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Ukraine’s fate and Nepal

Ukraine’s fate and Nepal

“New rules or a game without rules?” asked Russian President Vladimir Putin almost a decade ago, questioning the US-led unipolar international order. The Western world mostly ignored Putin’s remark. In 2014, Russia sent its military into Ukraine’s Crimean peninsula. In 2022, it declared an all-out war against the same country.

The West has now retreated from the global stage thanks to its expensive war on terror, economic depression, and a rise of populism and nationalist politics. These in turn have shrunk its military advantages.

As Ukraine became vulnerable, Russia questioned its statehood and accused NATO of jeopardizing Russia’s security. It also inexplicably accused Ukraine of committing genocide against its Russian-speaking citizens. So, on February 24, Russia invaded Ukraine.

It is worth recalling that Ukraine was the world’s third largest nuclear power at the end of the Cold War—until it was denuclearized under bilateral and multilateral treaties and conventions. Its denuclearization was frequently heralded as a victory for arms control, as Ukraine was portrayed as a model in a world rife with potential nuclear powers.

But the security and territorial guarantees that came with the disarmament proved to a mirage. In reality, no force could prevent the Russian invasion of Crimea in 2014 or Russia’s all-out war against Ukraine at present. This is why every middle-income country in the world aspires to possess nuclear warheads to deter potential aggressors: denuclearization and security arrangements just don’t work. Now, the nuclear dilemma is once again haunting Ukraine and other geo-strategically vulnerable states around the world.

Nepal’s vulnerable geo-strategic location has always endangered its very existence. Both India and China seemingly want to exploit the country to gain geo-strategic advantage.

The Cold War-era diplomacy of great powers centered on enticing weaker states with infrastructure projects—national highways, industries, university buildings, government secretariat buildings, student exchange programs, scholarships, etc. That kind of diplomacy had, to an extent, proved worthwhile for Nepal. But then any development assistance for Nepal was always contingent on serving the larger strategic interests of big foreign powers.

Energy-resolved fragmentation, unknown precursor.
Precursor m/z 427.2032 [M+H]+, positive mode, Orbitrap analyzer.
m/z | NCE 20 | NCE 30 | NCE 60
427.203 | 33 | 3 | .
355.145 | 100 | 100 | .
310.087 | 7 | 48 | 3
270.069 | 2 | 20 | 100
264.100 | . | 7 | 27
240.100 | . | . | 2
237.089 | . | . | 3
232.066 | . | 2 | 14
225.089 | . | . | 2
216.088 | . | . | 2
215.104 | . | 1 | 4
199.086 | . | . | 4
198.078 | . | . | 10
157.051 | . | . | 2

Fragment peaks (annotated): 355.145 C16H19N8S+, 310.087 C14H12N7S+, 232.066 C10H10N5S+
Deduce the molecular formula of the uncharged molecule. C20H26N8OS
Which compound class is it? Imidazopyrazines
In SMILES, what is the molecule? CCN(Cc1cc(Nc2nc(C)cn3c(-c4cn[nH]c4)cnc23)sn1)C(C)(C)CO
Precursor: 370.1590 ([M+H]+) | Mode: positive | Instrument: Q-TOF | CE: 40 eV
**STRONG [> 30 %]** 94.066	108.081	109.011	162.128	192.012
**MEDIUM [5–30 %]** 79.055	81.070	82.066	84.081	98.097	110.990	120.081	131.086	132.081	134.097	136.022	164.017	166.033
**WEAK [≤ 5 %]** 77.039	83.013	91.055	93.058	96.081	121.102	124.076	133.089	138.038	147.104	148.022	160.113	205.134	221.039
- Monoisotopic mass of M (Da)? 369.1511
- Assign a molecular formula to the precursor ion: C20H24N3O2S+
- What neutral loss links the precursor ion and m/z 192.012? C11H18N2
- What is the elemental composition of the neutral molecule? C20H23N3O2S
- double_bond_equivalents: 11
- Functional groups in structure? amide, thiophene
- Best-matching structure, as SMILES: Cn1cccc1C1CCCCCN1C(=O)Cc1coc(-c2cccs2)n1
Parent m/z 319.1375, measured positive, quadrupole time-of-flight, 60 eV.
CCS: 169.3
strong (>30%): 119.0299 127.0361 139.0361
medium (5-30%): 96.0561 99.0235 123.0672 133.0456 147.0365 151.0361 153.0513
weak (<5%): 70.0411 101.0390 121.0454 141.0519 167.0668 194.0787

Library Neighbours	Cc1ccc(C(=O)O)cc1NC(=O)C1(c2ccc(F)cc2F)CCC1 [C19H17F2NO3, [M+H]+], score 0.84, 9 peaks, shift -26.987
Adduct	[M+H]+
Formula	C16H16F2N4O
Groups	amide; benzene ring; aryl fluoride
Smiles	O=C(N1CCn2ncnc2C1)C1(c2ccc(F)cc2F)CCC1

British India saw Nepal as a buffer against Imperial China. Independent India pursued the same British-era strategic policy, which continues to this day. China wants a strictly neutral Nepal. The US and the West, meanwhile, need Nepal to check the ambitions of a rising China.

Things are going from bad to worse. The Americans are pushing hard on the MCC compact and the Chinese are doing the same with the BRI, suggesting neither side is ready to give an inch. They will also ask Nepal to increasingly do their bidding. 

Gradually, Nepal is being obliged to ratify agreements, development protocols and strategic assurances that ultimately weaken its sovereignty, independence and autonomy. A strategically weak Nepal can hardly decide on its own, a fate similar to Ukraine’s.

The country has had to feel the burnt of the recent uptick in US-China rivalry. The relations with India also remain dicey. Nepal as a poor and unarmed country is left without choice—it has no option but to explore a safe strategic space from which it can rally for global peace, vocalize its neutrality and advocate non-alignment.

We need to be well aware of any potential strategic miscalculations while dealing with great powers—for instance, Ukraine had virtually signed its suicide note by agreeing to disarm.

The contracts and compacts Nepal signs can trap it geopolitically under the guise of development. Nepal must learn from the fate of Karna who surrendered his Kavacha and Kundala—body armors and earrings—to Lord Indra, and was then slaughtered in the battlefield.

Nepal’s Kavacha and Kundala are neutrality, advocacy for peace and non-alignment. We should not make the mistake of surrendering these attributes that have guaranteed our sovereignty and independence for so long.

The author is a PhD Scholar at the Department of International Relations and Diplomacy (DIRD), Tribhuvan University, Nepal.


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